According to most entry requirements, the minimum number of GCSEs you can do and still have a chance is five, although nine or more is a better choice. These must include the compulsory subjects of English Language and Maths as well as Science. These are the most important subjects to study to be a doctor.

Setting GCSEs aside for a moment, remember that A-Levels are the most significant factor in your quest to study medicine at uni. 🏫

To get onto a medical course, you’ll need at least three A-Levels with most universities requiring Chemistry in combination with Biology, Maths or Physics. Many, such as Imperial and King's College London, require both Chemistry and Biology A-Levels. 

Choosing the right GCSEs is also important because these can determine which A-Levels you’re allowed to study and where.

So, to maximise your options at A-Level and uni, you should definitely choose to study Chemistry and Biology for GCSE. 

Many people ask “Is Physics necessary to become a doctor?”. The answer is that Physics is not compulsory, but it is widely accepted by medical schools in conjunction with Chemistry, so it’s also a good choice.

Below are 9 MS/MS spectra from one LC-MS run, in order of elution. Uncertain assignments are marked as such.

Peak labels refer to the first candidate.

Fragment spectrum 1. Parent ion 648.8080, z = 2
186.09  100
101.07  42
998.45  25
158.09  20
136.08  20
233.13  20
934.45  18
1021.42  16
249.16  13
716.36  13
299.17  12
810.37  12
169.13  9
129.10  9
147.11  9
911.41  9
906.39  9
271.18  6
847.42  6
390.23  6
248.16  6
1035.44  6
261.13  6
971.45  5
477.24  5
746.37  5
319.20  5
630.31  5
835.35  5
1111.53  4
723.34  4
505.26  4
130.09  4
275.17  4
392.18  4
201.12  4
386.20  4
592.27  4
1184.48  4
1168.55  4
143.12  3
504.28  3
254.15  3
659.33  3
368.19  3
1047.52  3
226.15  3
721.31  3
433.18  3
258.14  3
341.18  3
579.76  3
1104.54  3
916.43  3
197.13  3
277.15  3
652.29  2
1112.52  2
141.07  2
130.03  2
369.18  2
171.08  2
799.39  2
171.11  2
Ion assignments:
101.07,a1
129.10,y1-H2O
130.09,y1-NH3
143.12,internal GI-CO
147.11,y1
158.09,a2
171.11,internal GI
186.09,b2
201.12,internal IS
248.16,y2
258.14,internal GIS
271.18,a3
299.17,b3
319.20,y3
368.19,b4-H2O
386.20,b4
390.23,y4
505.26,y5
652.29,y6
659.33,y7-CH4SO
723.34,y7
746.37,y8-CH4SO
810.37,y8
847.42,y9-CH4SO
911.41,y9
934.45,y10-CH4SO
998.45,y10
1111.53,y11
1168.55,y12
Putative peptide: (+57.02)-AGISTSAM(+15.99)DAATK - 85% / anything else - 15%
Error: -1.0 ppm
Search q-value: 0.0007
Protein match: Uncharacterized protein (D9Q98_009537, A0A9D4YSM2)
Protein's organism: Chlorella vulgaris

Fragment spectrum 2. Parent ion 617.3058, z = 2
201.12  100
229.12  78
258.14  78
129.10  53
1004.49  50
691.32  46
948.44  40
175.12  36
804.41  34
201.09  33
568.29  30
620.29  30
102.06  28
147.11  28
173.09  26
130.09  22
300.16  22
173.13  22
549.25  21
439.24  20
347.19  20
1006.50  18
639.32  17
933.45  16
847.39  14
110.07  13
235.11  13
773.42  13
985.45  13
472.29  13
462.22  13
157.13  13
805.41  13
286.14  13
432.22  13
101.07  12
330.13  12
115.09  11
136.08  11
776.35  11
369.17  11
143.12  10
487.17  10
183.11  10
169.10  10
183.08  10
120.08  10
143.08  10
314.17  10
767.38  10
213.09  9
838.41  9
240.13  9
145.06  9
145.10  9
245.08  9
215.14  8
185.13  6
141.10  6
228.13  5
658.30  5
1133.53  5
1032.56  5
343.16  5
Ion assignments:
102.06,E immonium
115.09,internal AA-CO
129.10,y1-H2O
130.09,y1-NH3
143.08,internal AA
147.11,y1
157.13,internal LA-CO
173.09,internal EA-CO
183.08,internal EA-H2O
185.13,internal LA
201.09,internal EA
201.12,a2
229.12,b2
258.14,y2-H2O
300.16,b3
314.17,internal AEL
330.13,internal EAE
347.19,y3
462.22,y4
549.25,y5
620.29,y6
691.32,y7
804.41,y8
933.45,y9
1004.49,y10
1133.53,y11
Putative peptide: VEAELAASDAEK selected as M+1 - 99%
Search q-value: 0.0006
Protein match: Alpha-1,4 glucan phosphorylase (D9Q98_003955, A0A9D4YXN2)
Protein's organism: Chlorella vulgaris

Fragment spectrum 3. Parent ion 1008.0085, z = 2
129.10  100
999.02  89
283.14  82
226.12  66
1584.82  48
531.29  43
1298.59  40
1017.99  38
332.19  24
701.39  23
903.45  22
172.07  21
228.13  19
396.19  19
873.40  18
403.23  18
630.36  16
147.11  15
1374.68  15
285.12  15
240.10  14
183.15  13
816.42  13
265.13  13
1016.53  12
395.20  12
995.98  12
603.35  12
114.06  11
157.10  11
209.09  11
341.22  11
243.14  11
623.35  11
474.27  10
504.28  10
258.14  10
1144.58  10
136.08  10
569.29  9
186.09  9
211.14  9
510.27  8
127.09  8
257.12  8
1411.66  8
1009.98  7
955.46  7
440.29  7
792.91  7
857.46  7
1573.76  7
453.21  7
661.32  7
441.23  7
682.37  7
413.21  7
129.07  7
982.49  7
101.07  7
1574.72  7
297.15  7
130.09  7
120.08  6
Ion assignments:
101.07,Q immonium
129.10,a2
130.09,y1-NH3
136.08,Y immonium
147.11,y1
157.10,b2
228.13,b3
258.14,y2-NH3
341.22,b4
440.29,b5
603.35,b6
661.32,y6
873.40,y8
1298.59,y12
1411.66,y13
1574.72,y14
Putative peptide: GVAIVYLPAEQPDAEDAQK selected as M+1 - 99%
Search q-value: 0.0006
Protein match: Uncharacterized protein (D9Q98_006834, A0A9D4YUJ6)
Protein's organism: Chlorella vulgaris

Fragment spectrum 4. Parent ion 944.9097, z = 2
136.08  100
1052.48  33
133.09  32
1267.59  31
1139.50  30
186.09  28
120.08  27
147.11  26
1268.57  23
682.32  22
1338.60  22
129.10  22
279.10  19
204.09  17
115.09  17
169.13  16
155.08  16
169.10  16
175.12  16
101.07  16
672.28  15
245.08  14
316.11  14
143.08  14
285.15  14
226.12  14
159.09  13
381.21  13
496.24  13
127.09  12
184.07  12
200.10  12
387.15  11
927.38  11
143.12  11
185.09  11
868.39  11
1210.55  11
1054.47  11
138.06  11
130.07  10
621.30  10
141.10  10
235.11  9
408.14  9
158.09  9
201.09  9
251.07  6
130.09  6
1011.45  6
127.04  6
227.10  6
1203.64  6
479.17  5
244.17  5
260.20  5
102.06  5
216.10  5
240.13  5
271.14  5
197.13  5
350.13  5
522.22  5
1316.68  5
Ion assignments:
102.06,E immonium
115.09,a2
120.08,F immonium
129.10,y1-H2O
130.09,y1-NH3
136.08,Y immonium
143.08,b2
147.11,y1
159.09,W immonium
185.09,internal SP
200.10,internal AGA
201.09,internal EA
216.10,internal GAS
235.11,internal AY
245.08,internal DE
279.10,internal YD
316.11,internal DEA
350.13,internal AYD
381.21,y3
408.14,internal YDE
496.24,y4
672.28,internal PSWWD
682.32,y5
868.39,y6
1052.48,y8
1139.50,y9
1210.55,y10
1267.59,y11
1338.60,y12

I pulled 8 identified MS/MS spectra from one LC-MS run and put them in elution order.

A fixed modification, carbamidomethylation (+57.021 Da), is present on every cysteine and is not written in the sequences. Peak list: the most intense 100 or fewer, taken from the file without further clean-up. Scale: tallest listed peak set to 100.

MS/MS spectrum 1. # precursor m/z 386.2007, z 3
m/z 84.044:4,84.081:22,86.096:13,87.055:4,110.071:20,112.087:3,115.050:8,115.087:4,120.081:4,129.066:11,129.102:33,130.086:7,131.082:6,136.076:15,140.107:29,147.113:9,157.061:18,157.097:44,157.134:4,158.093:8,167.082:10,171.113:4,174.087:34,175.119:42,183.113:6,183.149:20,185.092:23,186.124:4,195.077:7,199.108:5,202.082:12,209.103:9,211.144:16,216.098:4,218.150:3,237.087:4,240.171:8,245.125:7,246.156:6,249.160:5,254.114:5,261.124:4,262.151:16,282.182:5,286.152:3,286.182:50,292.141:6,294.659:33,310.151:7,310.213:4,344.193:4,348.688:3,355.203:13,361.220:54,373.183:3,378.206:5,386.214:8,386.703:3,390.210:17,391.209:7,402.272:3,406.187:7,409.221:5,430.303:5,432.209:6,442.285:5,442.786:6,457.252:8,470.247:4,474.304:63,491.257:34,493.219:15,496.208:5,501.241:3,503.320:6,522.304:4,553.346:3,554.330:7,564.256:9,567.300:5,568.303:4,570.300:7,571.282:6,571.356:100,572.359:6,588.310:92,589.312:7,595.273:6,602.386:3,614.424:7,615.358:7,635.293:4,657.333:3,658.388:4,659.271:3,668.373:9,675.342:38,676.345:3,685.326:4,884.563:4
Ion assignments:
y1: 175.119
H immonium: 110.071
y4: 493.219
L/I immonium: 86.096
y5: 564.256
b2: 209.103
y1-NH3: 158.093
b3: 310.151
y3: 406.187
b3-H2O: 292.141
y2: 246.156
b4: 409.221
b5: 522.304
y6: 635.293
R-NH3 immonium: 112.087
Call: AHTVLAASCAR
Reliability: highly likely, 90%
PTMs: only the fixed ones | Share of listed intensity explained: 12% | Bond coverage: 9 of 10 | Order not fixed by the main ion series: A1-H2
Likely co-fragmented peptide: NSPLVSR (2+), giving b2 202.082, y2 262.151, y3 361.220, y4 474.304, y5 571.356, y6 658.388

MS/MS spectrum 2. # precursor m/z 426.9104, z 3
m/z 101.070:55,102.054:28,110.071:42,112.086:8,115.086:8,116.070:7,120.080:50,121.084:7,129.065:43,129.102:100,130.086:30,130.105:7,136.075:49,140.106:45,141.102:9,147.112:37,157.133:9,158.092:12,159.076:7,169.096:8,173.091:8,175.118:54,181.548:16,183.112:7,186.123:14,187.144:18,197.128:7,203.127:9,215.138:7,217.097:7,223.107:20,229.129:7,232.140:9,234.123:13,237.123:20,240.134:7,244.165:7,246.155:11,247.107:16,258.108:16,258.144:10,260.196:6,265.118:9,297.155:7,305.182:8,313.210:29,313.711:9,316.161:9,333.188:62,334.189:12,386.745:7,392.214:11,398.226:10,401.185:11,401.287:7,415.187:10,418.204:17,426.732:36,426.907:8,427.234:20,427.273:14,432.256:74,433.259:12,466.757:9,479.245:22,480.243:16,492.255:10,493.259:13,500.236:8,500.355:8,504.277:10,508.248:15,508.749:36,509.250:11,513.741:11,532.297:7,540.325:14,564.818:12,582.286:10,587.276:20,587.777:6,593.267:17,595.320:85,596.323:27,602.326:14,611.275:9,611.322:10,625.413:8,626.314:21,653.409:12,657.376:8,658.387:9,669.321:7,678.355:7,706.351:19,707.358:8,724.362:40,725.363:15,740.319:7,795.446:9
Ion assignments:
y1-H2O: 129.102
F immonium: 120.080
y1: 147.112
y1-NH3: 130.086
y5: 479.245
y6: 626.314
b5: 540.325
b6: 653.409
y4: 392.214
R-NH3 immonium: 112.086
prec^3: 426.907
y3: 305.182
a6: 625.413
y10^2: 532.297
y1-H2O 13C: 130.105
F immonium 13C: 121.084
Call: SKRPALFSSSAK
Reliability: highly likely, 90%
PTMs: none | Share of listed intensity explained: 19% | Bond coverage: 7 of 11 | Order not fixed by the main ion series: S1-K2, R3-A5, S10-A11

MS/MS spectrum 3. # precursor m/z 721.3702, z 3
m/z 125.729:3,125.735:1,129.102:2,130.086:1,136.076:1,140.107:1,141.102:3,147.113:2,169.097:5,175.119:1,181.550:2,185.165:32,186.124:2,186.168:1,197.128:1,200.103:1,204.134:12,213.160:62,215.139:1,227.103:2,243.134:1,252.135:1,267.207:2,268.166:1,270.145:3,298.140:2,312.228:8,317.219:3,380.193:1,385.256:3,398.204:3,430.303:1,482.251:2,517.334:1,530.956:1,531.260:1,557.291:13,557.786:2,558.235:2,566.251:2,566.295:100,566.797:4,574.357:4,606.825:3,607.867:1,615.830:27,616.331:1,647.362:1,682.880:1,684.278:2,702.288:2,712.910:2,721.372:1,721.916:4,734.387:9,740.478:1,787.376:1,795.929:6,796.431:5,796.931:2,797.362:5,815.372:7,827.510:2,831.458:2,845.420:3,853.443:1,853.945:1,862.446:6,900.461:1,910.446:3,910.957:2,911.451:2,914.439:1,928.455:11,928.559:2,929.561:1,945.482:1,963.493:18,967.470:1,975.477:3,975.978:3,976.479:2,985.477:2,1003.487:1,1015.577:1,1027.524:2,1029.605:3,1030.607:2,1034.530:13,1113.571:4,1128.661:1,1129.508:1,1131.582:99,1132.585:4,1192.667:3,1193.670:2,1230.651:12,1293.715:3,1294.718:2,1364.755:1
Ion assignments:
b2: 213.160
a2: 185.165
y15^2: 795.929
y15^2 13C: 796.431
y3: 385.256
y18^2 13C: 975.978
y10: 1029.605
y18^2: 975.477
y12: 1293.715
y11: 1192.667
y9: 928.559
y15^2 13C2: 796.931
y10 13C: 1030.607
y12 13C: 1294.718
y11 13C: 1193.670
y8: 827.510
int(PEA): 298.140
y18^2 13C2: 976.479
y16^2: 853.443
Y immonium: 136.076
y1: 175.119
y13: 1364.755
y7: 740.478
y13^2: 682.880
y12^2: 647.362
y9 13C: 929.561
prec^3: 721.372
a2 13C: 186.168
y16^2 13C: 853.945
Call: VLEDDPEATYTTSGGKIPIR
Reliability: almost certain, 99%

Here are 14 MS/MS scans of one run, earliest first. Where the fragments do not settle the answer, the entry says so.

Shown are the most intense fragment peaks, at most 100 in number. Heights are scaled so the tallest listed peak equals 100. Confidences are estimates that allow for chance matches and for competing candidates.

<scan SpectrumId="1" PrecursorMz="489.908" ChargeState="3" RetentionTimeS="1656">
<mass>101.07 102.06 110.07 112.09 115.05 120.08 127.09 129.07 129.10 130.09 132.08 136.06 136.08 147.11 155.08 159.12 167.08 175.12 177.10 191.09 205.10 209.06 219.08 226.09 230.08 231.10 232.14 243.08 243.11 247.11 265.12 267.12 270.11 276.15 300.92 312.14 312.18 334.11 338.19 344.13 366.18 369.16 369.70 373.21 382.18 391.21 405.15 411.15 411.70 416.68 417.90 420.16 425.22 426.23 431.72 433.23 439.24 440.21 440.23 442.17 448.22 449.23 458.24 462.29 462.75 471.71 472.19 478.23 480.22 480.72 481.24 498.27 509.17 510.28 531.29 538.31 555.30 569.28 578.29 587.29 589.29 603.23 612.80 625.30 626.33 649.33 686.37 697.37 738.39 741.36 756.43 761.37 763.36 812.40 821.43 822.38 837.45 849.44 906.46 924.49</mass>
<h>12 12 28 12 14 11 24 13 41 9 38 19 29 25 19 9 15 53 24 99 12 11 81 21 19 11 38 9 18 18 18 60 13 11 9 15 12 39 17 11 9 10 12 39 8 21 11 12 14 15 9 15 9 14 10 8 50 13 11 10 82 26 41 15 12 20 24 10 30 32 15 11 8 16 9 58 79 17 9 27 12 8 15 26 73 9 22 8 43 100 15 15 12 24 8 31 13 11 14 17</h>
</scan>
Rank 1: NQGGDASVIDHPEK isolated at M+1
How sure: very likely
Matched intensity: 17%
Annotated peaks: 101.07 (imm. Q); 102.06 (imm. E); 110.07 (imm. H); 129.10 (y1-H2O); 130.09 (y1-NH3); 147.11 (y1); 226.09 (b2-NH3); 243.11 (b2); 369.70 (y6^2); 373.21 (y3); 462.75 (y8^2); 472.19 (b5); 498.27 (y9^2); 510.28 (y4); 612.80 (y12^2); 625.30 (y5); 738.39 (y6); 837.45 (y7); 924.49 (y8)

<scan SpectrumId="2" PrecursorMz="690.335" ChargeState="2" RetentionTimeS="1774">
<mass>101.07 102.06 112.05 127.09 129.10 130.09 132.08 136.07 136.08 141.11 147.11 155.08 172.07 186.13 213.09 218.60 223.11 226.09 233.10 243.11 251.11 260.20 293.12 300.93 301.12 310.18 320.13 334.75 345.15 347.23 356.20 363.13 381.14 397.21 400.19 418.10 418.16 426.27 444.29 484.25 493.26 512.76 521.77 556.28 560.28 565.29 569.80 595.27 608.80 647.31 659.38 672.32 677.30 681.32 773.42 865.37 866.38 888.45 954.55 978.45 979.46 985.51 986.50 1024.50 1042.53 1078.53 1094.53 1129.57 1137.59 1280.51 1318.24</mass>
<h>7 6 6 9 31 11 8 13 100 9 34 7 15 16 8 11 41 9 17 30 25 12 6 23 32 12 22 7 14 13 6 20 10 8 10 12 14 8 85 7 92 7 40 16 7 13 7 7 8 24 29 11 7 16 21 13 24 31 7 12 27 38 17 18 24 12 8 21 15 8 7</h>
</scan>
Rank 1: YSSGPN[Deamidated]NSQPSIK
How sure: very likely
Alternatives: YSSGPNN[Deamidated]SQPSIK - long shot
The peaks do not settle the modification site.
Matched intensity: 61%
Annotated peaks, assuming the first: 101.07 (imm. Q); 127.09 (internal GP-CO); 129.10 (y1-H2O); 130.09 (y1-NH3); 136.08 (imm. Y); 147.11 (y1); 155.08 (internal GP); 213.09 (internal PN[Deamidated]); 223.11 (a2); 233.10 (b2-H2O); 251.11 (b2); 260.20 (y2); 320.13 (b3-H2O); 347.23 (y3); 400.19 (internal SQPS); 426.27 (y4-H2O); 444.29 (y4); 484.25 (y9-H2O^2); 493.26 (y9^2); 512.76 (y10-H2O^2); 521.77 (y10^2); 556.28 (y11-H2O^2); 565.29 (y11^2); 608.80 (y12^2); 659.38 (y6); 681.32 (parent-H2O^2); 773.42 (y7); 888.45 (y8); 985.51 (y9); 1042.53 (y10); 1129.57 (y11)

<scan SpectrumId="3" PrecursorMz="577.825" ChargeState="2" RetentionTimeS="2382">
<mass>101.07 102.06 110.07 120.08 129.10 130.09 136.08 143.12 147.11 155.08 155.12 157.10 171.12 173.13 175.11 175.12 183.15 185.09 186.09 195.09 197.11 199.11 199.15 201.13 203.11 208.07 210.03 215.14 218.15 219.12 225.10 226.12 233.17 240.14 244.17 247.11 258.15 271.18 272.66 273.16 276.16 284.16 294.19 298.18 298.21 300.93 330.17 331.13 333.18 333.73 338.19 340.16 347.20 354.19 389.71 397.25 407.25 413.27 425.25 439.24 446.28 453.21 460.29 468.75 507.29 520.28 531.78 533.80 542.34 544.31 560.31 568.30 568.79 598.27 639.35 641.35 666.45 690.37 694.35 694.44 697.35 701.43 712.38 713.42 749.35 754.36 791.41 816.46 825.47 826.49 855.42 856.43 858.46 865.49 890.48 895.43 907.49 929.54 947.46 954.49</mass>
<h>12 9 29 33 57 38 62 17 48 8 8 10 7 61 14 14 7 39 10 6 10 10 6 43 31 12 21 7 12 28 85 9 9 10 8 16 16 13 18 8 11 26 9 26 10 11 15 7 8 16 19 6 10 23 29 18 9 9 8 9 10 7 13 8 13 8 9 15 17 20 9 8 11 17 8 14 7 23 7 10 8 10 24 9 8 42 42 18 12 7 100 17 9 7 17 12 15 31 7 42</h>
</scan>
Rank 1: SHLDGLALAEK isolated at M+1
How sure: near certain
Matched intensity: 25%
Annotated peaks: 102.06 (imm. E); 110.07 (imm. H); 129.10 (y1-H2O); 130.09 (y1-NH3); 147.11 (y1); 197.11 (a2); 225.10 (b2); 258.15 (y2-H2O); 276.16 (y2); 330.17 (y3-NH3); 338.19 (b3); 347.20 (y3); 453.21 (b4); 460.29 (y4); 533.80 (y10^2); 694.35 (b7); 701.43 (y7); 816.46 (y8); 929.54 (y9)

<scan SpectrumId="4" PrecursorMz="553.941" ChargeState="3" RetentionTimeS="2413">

It’s possible to take Chemistry plus Biology and/or Physics in the form of Double Award Science or, even better, Triple Award.

A grade 6 or B in these subjects might be acceptable to move on to A-Levels, but to apply to become a doctor 7-9 is often required and you should really be aiming as high as possible. At the very least, five of your GCSE results should be 7-9. But remember, this is the minimum requirement!


What other GCSE subjects should you choose?


Now that we’ve answered the question, “What GCSEs do you need to be a doctor?” and you have your science requirements met on your GCSE subjects list, you have a bit more freedom as to your other options. 🕊